In 2017, the state of California passed AB 453, the hunger free campus bill. This bill gave each of the higher education systems in the state, $2.5 million in one-time funding to develop student meal credit sharing programs, create campus food pantries, and assign staff to assist students enrolling in CalFresh. This tremendous win brought respite to thousands of students facing basic needs insecurity and allowed schools across California to start addressing the issue. Even with this budgetary allocation, however, not all campuses had the same bandwidth to help students meet their basic needs. Subsequent years brought renewal of one-time funds for this work, but hunger free campus dollars are set to expire on June 30, 2021
While CARES funding helped schools respond to an increased demand for basic needs support during the COVID-19 pandemic, many students are still struggling to provide for themselves and their families in addition to funding their education. A survey from the California Student Aid Commission found that since the beginning of the pandemic seven in ten students (71%) lost some or all of their income due to COVID-19. Nearly half (46%) had their living arrangements change, and almost a quarter of student (24%) dropped courses during the spring term. These challenges are even more pronounced among students of color, making access to basic needs support fundamental to issues of equity and equal opportunity.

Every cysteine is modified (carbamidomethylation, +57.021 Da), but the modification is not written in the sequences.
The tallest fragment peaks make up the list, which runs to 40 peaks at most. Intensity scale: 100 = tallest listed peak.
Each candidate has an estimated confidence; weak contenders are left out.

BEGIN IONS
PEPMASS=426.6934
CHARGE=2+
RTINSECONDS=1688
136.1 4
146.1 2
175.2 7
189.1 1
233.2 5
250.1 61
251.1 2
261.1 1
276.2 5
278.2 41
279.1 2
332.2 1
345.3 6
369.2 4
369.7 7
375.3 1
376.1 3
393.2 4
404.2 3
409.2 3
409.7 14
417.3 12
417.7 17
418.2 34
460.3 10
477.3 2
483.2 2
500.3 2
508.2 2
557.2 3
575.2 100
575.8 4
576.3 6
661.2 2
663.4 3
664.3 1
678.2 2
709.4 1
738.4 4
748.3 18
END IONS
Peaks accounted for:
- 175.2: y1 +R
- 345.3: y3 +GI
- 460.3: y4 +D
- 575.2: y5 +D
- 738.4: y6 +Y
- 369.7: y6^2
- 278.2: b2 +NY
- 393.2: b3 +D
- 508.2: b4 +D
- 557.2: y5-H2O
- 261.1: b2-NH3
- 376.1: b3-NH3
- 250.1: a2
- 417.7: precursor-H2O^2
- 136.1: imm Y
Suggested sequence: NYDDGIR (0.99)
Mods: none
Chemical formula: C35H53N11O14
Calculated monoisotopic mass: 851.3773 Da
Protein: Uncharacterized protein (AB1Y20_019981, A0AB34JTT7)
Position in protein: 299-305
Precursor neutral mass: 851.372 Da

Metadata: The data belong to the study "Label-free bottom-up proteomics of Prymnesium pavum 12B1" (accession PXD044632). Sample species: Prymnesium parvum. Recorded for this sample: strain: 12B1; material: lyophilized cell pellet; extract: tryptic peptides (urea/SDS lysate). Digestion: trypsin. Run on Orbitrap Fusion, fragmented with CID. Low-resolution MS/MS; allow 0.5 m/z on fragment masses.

At campuses across California, student basic needs centers emerged as safe havens and beacons of hope for students. Basic needs centers enable students with the most pressing needs to obtain food and other life necessities, access housing programs, develop financial literacy skills, ensure that financial aid is maximized, and leverage other resources including CalFresh. Many centers have pivoted during the pandemic to offer drive-thru food pantries and counseling services via phone or Zoom. Staffing has been increased to meet student demand, dollars are stretched, and public-private partnerships have allowed these centers to courageously remain open amid a global pandemic.
To uplift the importance of these centers the Michelson 20MM Foundation has awarded a Spark Grant to John Burton Advocates for Youth (JBAY). JBAY will conduct an awareness campaign intended to educate policymakers in California about student basic needs. This campaign will be coordinated based on input provided by basic needs representatives from campuses across the state and other stakeholders. JBAY will also develop informational campaign materials and will educate and inform stakeholders regarding the importance of basic needs centers in partnership with a statewide coalition of supporters, including students, student associations, and other allies. At its core, this campaign will uplift and be driven by students’ voices, perspectives, and experiences.
Michelson 20MM was founded thanks to the generous support of renowned spinal surgeon and inventor Dr. Gary K. Michelson and his wife, Alya Michelson. The Michelson 20MM Foundation is dedicated to supporting and investing in leading organizations, technologies, and initiatives that seek to transform learning and improve access to educational opportunities that lead to a meaningful career. Learn more at www.20mm.org.